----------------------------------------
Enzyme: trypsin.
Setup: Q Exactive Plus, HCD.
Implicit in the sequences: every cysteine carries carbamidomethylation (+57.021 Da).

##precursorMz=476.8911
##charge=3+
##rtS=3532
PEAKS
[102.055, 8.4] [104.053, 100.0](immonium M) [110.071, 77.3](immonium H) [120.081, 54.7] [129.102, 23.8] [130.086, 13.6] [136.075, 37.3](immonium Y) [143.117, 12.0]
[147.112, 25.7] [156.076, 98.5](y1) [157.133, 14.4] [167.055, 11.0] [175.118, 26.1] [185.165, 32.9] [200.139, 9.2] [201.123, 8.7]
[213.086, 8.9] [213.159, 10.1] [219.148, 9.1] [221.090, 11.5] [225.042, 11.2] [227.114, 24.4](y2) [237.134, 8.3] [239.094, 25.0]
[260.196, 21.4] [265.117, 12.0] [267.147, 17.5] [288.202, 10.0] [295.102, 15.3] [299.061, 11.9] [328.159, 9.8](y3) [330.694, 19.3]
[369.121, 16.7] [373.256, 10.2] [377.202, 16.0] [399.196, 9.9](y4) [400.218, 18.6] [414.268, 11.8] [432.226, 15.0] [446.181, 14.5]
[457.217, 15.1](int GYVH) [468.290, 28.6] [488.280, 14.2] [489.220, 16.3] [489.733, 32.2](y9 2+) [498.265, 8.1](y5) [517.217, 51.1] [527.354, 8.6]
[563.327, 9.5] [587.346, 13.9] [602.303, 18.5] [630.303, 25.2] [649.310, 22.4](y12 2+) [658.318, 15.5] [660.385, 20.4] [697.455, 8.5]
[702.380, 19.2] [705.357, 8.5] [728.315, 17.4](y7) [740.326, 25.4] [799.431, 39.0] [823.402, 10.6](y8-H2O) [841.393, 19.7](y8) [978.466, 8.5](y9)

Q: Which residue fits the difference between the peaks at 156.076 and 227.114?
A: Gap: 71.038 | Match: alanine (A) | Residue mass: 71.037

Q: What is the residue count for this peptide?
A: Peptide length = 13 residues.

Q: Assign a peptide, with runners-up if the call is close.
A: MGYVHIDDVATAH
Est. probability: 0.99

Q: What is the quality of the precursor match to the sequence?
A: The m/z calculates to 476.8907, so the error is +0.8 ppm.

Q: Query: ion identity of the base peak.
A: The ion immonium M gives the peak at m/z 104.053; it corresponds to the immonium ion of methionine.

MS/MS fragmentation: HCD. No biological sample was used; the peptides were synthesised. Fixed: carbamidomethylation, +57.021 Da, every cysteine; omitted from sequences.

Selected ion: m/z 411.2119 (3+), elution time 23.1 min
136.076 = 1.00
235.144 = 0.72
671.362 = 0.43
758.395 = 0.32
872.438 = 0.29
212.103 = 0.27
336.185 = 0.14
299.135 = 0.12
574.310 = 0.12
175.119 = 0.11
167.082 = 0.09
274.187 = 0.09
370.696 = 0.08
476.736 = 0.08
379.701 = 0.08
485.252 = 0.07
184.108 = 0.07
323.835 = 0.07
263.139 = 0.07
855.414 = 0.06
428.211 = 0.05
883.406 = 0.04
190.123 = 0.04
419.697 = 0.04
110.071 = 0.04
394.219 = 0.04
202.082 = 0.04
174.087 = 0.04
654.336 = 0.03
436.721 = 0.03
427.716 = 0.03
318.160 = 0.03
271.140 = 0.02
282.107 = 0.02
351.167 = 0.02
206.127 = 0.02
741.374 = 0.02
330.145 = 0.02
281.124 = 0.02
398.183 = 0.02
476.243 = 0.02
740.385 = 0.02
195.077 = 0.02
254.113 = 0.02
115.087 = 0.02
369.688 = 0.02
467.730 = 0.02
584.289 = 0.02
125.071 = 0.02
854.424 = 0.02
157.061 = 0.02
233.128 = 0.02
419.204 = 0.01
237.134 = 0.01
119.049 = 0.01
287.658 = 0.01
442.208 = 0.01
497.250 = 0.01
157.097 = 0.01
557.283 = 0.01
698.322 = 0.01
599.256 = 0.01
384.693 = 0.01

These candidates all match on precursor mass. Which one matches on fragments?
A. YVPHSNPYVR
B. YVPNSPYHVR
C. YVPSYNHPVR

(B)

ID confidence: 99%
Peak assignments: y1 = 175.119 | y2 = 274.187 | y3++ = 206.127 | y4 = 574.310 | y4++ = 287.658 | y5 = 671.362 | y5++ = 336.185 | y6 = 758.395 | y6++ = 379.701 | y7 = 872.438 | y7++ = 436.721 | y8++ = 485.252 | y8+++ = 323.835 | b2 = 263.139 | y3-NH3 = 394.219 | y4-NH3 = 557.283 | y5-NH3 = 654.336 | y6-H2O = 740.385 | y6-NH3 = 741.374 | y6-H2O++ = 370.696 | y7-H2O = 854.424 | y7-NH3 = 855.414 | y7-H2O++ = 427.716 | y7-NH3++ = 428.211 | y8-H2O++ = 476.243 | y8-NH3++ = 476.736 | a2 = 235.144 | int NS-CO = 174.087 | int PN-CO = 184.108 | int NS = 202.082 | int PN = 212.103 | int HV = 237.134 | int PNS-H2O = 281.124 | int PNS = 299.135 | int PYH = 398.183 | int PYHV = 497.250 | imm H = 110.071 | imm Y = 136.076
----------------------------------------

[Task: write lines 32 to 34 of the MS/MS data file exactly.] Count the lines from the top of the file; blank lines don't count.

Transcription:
758.395 = 0.32
872.438 = 0.29
212.103 = 0.27